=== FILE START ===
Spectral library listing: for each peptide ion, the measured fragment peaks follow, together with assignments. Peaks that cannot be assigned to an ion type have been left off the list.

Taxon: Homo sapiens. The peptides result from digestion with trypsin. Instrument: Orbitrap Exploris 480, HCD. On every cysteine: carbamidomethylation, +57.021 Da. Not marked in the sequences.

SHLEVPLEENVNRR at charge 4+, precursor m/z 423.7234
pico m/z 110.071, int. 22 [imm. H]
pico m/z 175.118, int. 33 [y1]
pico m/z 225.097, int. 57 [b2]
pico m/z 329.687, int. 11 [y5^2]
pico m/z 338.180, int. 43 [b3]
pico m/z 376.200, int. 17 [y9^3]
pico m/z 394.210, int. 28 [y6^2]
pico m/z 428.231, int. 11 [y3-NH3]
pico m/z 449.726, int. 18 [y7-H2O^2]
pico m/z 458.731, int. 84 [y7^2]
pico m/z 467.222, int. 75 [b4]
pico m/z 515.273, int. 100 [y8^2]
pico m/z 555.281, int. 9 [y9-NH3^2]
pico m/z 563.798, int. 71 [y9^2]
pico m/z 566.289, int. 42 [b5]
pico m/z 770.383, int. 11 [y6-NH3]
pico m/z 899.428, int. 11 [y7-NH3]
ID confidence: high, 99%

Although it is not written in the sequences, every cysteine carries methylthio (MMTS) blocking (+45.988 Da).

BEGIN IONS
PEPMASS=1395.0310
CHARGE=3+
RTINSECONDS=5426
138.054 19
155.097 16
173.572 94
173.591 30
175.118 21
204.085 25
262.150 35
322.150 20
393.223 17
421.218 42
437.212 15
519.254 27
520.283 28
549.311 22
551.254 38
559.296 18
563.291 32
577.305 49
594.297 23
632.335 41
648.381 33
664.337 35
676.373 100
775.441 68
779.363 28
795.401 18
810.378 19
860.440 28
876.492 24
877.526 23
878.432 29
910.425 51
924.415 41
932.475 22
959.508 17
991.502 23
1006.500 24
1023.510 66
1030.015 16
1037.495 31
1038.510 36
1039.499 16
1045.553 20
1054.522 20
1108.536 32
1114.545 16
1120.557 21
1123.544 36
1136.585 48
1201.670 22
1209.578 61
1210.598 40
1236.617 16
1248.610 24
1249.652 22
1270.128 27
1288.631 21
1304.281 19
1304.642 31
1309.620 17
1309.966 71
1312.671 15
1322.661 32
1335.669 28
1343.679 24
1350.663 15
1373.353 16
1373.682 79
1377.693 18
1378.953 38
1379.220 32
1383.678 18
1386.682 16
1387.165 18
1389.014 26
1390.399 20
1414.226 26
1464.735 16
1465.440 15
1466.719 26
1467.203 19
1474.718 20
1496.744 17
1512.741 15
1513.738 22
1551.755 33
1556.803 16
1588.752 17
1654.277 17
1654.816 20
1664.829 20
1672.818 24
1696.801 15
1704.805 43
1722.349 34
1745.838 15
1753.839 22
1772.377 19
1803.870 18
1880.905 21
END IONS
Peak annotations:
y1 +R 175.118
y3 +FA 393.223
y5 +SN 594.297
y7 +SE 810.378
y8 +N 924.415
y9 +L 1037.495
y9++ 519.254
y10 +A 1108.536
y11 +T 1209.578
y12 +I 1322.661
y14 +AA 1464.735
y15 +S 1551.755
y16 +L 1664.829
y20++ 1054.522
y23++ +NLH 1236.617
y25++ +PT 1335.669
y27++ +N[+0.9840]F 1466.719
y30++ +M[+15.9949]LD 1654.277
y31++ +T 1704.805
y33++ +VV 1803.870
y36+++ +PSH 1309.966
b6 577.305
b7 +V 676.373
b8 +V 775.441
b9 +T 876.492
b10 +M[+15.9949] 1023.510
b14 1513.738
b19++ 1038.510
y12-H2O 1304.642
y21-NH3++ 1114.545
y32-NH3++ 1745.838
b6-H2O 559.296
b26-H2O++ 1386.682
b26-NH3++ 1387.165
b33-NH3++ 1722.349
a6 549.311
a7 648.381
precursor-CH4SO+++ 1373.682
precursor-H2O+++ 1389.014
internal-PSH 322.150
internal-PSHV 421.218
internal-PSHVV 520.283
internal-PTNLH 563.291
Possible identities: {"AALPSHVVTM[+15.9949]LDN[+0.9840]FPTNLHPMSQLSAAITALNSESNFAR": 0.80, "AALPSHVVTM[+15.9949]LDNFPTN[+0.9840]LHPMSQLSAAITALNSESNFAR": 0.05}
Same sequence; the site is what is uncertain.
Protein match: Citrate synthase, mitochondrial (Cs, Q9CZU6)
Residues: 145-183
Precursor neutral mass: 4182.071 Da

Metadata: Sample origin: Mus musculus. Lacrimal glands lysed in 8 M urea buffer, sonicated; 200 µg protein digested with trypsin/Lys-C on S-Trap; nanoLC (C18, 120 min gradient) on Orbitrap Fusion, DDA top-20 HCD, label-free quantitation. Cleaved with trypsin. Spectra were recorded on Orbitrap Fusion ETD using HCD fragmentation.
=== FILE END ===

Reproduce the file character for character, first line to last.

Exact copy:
Spectral library listing: for each peptide ion, the measured fragment peaks follow, together with assignments. Peaks that cannot be assigned to an ion type have been left off the list.

Taxon: Homo sapiens. The peptides result from digestion with trypsin. Instrument: Orbitrap Exploris 480, HCD. On every cysteine: carbamidomethylation, +57.021 Da. Not marked in the sequences.

SHLEVPLEENVNRR at charge 4+, precursor m/z 423.7234
pico m/z 110.071, int. 22 [imm. H]
pico m/z 175.118, int. 33 [y1]
pico m/z 225.097, int. 57 [b2]
pico m/z 329.687, int. 11 [y5^2]
pico m/z 338.180, int. 43 [b3]
pico m/z 376.200, int. 17 [y9^3]
pico m/z 394.210, int. 28 [y6^2]
pico m/z 428.231, int. 11 [y3-NH3]
pico m/z 449.726, int. 18 [y7-H2O^2]
pico m/z 458.731, int. 84 [y7^2]
pico m/z 467.222, int. 75 [b4]
pico m/z 515.273, int. 100 [y8^2]
pico m/z 555.281, int. 9 [y9-NH3^2]
pico m/z 563.798, int. 71 [y9^2]
pico m/z 566.289, int. 42 [b5]
pico m/z 770.383, int. 11 [y6-NH3]
pico m/z 899.428, int. 11 [y7-NH3]
ID confidence: high, 99%

Although it is not written in the sequences, every cysteine carries methylthio (MMTS) blocking (+45.988 Da).

BEGIN IONS
PEPMASS=1395.0310
CHARGE=3+
RTINSECONDS=5426
138.054 19
155.097 16
173.572 94
173.591 30
175.118 21
204.085 25
262.150 35
322.150 20
393.223 17
421.218 42
437.212 15
519.254 27
520.283 28
549.311 22
551.254 38
559.296 18
563.291 32
577.305 49
594.297 23
632.335 41
648.381 33
664.337 35
676.373 100
775.441 68
779.363 28
795.401 18
810.378 19
860.440 28
876.492 24
877.526 23
878.432 29
910.425 51
924.415 41
932.475 22
959.508 17
991.502 23
1006.500 24
1023.510 66
1030.015 16
1037.495 31
1038.510 36
1039.499 16
1045.553 20
1054.522 20
1108.536 32
1114.545 16
1120.557 21
1123.544 36
1136.585 48
1201.670 22
1209.578 61
1210.598 40
1236.617 16
1248.610 24
1249.652 22
1270.128 27
1288.631 21
1304.281 19
1304.642 31
1309.620 17
1309.966 71
1312.671 15
1322.661 32
1335.669 28
1343.679 24
1350.663 15
1373.353 16
1373.682 79
1377.693 18
1378.953 38
1379.220 32
1383.678 18
1386.682 16
1387.165 18
1389.014 26
1390.399 20
1414.226 26
1464.735 16
1465.440 15
1466.719 26
1467.203 19
1474.718 20
1496.744 17
1512.741 15
1513.738 22
1551.755 33
1556.803 16
1588.752 17
1654.277 17
1654.816 20
1664.829 20
1672.818 24
1696.801 15
1704.805 43
1722.349 34
1745.838 15
1753.839 22
1772.377 19
1803.870 18
1880.905 21
END IONS
Peak annotations:
y1 +R 175.118
y3 +FA 393.223
y5 +SN 594.297
y7 +SE 810.378
y8 +N 924.415
y9 +L 1037.495
y9++ 519.254
y10 +A 1108.536
y11 +T 1209.578
y12 +I 1322.661
y14 +AA 1464.735
y15 +S 1551.755
y16 +L 1664.829
y20++ 1054.522
y23++ +NLH 1236.617
y25++ +PT 1335.669
y27++ +N[+0.9840]F 1466.719
y30++ +M[+15.9949]LD 1654.277
y31++ +T 1704.805
y33++ +VV 1803.870
y36+++ +PSH 1309.966
b6 577.305
b7 +V 676.373
b8 +V 775.441
b9 +T 876.492
b10 +M[+15.9949] 1023.510
b14 1513.738
b19++ 1038.510
y12-H2O 1304.642
y21-NH3++ 1114.545
y32-NH3++ 1745.838
b6-H2O 559.296
b26-H2O++ 1386.682
b26-NH3++ 1387.165
b33-NH3++ 1722.349
a6 549.311
a7 648.381
precursor-CH4SO+++ 1373.682
precursor-H2O+++ 1389.014
internal-PSH 322.150
internal-PSHV 421.218
internal-PSHVV 520.283
internal-PTNLH 563.291
Possible identities: {"AALPSHVVTM[+15.9949]LDN[+0.9840]FPTNLHPMSQLSAAITALNSESNFAR": 0.80, "AALPSHVVTM[+15.9949]LDNFPTN[+0.9840]LHPMSQLSAAITALNSESNFAR": 0.05}
Same sequence; the site is what is uncertain.
Protein match: Citrate synthase, mitochondrial (Cs, Q9CZU6)
Residues: 145-183
Precursor neutral mass: 4182.071 Da

Metadata: Sample origin: Mus musculus. Lacrimal glands lysed in 8 M urea buffer, sonicated; 200 µg protein digested with trypsin/Lys-C on S-Trap; nanoLC (C18, 120 min gradient) on Orbitrap Fusion, DDA top-20 HCD, label-free quantitation. Cleaved with trypsin. Spectra were recorded on Orbitrap Fusion ETD using HCD fragmentation.